Having a good work lead and work clamp is also important. Welding operators should check regularly that the components are in good condition. Poor work connections disrupt the welding circuit, hinder arc starts, and create unwanted arc marking of the part that can lead to scrap or rework.

Front- and back-end torch consumables

Collets and collet bodies create the electrical connection between the torch and tungsten electrode to generate the arc, and they also distribute shielding gas around the electrode to the work surface. Look for consumables that can withstand the heat of the application without failing prematurely or creating an unstable arc. Avoid lower quality consumables – they may be less expensive, but they are often less heat resistant and their shielding gas ports may not hold the tolerances necessary for good gas coverage, leading to weld defects like porosity or atmospheric contamination (oxidation).

For best results, use a gas lens in place of a standard collet body. Gas lenses minimize shielding gas turbulence and increase shielding gas coverage. They also allow the welding operator to extend the tungsten electrode further out to gain greater access to complex weld joints and improve weld puddle visibility without sacrificing weld quality.

Another important component is the shielding gas nozzle. Nozzles direct the shielding gas to the weld puddle and protect it from contaminants. When access to the joint allows, select the largest nozzle possible for the application – the larger the nozzle, the better the shielding gas coverage. Choose high quality nozzles, too – ones with 95 percent alumina are ideal. Lower quality nozzles can have thinner or inconsistent wall thickness making them less durable and susceptible to cracking, especially at high temperatures.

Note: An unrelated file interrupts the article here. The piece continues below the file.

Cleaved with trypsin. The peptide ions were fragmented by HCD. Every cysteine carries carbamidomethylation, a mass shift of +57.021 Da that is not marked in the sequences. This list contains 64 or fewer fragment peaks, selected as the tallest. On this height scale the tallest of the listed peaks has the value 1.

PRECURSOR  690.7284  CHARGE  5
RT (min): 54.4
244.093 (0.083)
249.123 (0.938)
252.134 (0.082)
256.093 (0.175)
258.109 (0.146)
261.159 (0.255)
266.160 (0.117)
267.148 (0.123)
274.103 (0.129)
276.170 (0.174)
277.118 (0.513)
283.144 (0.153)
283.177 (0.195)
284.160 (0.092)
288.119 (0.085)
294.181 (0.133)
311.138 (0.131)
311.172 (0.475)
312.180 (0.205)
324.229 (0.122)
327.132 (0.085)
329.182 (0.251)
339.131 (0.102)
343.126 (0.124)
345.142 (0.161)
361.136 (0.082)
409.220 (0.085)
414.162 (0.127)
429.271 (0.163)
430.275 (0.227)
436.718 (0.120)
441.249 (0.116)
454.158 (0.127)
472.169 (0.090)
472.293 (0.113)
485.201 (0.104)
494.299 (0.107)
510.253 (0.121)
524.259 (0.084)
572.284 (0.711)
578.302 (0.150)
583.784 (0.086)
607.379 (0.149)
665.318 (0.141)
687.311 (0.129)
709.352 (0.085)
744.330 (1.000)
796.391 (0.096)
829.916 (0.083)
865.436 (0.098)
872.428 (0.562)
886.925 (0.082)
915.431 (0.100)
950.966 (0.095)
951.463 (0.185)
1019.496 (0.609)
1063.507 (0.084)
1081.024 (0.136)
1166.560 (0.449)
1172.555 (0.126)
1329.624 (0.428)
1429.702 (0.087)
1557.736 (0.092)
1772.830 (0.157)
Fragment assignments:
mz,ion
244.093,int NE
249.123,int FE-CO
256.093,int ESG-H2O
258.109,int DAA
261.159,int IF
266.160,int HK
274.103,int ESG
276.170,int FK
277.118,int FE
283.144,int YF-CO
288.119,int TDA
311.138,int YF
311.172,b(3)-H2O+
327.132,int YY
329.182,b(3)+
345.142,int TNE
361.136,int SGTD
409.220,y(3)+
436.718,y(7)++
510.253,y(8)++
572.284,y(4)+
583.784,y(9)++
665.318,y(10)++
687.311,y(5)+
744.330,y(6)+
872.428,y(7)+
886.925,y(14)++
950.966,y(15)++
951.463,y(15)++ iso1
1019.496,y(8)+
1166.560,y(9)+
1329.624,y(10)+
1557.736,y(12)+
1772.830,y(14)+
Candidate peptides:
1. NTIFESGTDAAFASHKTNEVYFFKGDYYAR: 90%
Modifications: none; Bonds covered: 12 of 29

Next, use the proper back cap – the component applies pressure to the collet in order to secure the tungsten electrode, and seals the back end of the torch to prevent shielding gas leaks and block outside air from entering. To improve joint access, consider using a short back cap or a medium one to access confined welds.

For optimum results on full-penetration welds or highly sensitive alloys, back purge – cover the backside of the weld with shielding gas to prevent contamination from under the joint. For longer welds, trailing shields (elongated components) keep shielding gas over the weld as the torch moves in the direction of travel, away from previously deposited metal, protecting it until it cools sufficiently below its oxidation temperature.

Tungsten electrodes and grinders

For the best results, use 2 percent ceriated and/or 2 percent lanthanated tungsten electrodes. Both offer excellent arc starting at low amperages and can be used in AC and DC applications to weld stainless steel, titanium and aluminum, among other materials. The 2 percent ceriated tungsten electrode can replace pure tungsten when AC welding on aluminum and also provides 30 to 40 percent more current carrying capacity. Both tungsten electrodes have a low rate of erosion and resist tip wear.

Tungsten diameter affects arc starts and arc width so select the smallest that can handle the welding amperage. Too small of a tungsten electrode won’t withstand heat from the arc, causing it to erode or even drop into the weld puddle, resulting in tungsten inclusions. See Figure 1 for recommendations.